I’m going to get more autobiographical than I usually do here. Also, those of you who need to avoid talk of weight changes, etc. probably know who you are based on the title.
This is in part a follow-up to a post from April about the effect of exercise on appetite. Towards the bottom of the post, I was skeptical about different types of exercise having different effects on the same person’s appetite, since it seemed to come from a mindset of, “something has to work!” However, I now have evidence that for me, different types of exercise do affect my appetite differently.
So here’s the short version–I guess you could call it the abstract of my N=1 study: Some types of exercise, such as running, walking, hiking, and yoga, seem to have little effect on my appetite, and if anything cause me to eat less/weigh a few pounds less. At least one type of exercise, endurance-focused weightlifting, “BodyPump” style, causes me to be very hungry and gain weight–at least in a context where I’m trying to eat based on hunger and fullness cues. [End of abstract. Feel free to treat this like I treat the abstracts of scientific studies, and only read the rest if you think it will contain useful information or you’re interested in specifics.]
In retrospect, this post would have been easier to write if I had actually kept good track of when various weight changes and exercise habits and eating patterns happened, but I didn’t. So things will be a little vague. Also, my home scale would under-read so the only time I could get a weight reading I trusted was at the doctor’s office. Anyway.
About seven years ago, I weighed 185 lbs (my height is five feet, five and a quarter inches, in case you’re curious). That seemed to be my fairly stable post-college weight. Not long after that, I moved out of my parents’ house. My weight went down to 180 briefly, then I went through a period of what Michelle of The Fat Nutritionist calls “spiteful eating”–sort of eating “forbidden foods” because I could with little scrutiny. (Not that my parents were exactly scrutinizing my food, but just the fact that they were there had some effect.) I gained enough weight to get some new stretch marks and the next couple years my weight was in the high 190s. I think my weight was 196 lbs the first year, and the second year I weighed 199 (my peak weight). Getting that close to 200 made me decide to make some changes to prevent further creeping weight gain–not to lose weight. I didn’t know about Fat Acceptance yet (I think I heard about it not too long after that, actually), but I did know that people who dieted usually gained the weight back. And I’d seen it firsthand with my mom, who was on and off Weight Watchers or Nutrisystem for much of my childhood. She never lost enough weight to look “not fat” to my childhood self, either. I figured if she couldn’t do it, I was less motivated and therefore even less likely to succeed.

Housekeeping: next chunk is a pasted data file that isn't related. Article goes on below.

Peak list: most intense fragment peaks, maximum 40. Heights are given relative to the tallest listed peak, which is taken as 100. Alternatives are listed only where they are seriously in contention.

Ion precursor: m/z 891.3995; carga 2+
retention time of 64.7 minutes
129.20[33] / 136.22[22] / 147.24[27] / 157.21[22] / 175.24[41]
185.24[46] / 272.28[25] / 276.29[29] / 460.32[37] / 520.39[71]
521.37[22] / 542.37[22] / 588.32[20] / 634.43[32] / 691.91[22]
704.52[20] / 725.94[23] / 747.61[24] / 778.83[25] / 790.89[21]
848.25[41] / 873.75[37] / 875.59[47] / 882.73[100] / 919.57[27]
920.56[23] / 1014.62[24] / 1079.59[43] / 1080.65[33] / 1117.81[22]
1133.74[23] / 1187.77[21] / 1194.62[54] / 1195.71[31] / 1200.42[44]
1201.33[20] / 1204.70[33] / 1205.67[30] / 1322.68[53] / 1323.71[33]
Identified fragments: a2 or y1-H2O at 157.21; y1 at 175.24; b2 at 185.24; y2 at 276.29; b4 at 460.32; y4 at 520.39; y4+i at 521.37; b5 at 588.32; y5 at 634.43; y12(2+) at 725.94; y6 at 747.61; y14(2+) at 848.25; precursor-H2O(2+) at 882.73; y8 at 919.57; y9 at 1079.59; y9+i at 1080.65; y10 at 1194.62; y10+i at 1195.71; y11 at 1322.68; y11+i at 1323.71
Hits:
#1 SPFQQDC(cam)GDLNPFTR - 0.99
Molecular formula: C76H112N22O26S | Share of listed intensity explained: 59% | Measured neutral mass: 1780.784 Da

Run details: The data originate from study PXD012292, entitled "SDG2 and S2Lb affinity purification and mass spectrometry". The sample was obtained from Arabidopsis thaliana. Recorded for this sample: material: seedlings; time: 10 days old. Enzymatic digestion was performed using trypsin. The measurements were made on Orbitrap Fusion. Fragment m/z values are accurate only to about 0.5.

As far as the nuts and bolts of the changes go, most of it was pretty straightforward “healthy living” stuff. The actual behaviors (but not the mindset) were mostly compatible with HAES. I decided that at my weight I should at least exercise regularly to mitigate weight-related risks (instead of IRregularly, which is what I’d been doing–a long walk or hike once or twice a week). I was doing walking, hiking, and some running intervals, and started doing more serious running after a while. These types of exercise seemed to, if anything, slightly reduce my appetite. As far as eating habits, I focused mostly on adding fruits and vegetables and secondarily on reducing “bad” foods. Even during the “spiteful eating” years, I was not having large servings of “junk food”, but with my spiteful eating mindset I would feel sort like, “I can have a single-serving bag of Cheetos and a Little Debbie snack with my sandwich, so I will. Oh, now I’m too full to eat any veggies besides the ones on my sandwich that I already ate.” OR, I would eat the sandwich and veggies/fruits, be full, but again, feel that since I could have a dessert I would, and get overfull. During “lifestyle change” time, I would eat my sandwich (or whatever main course I had) then veggies and/or fruit, and only if I was not full would I then eat some “junk food”. I also would try not to have an after-supper snack unless I was pretty hungry. That part is pretty unambiguously not HAES-friendly, and depending on your interpretation of HAES, restricting “bad” foods wasn’t either. Interestingly, since I was also focusing on portion sizes of meals and being extra-careful not to get overly full (the whole 8/10 full thing), this “lifestyle change” time did actually lead me to be more in touch with hunger and fullness, even if I was using it to tell myself to eat less.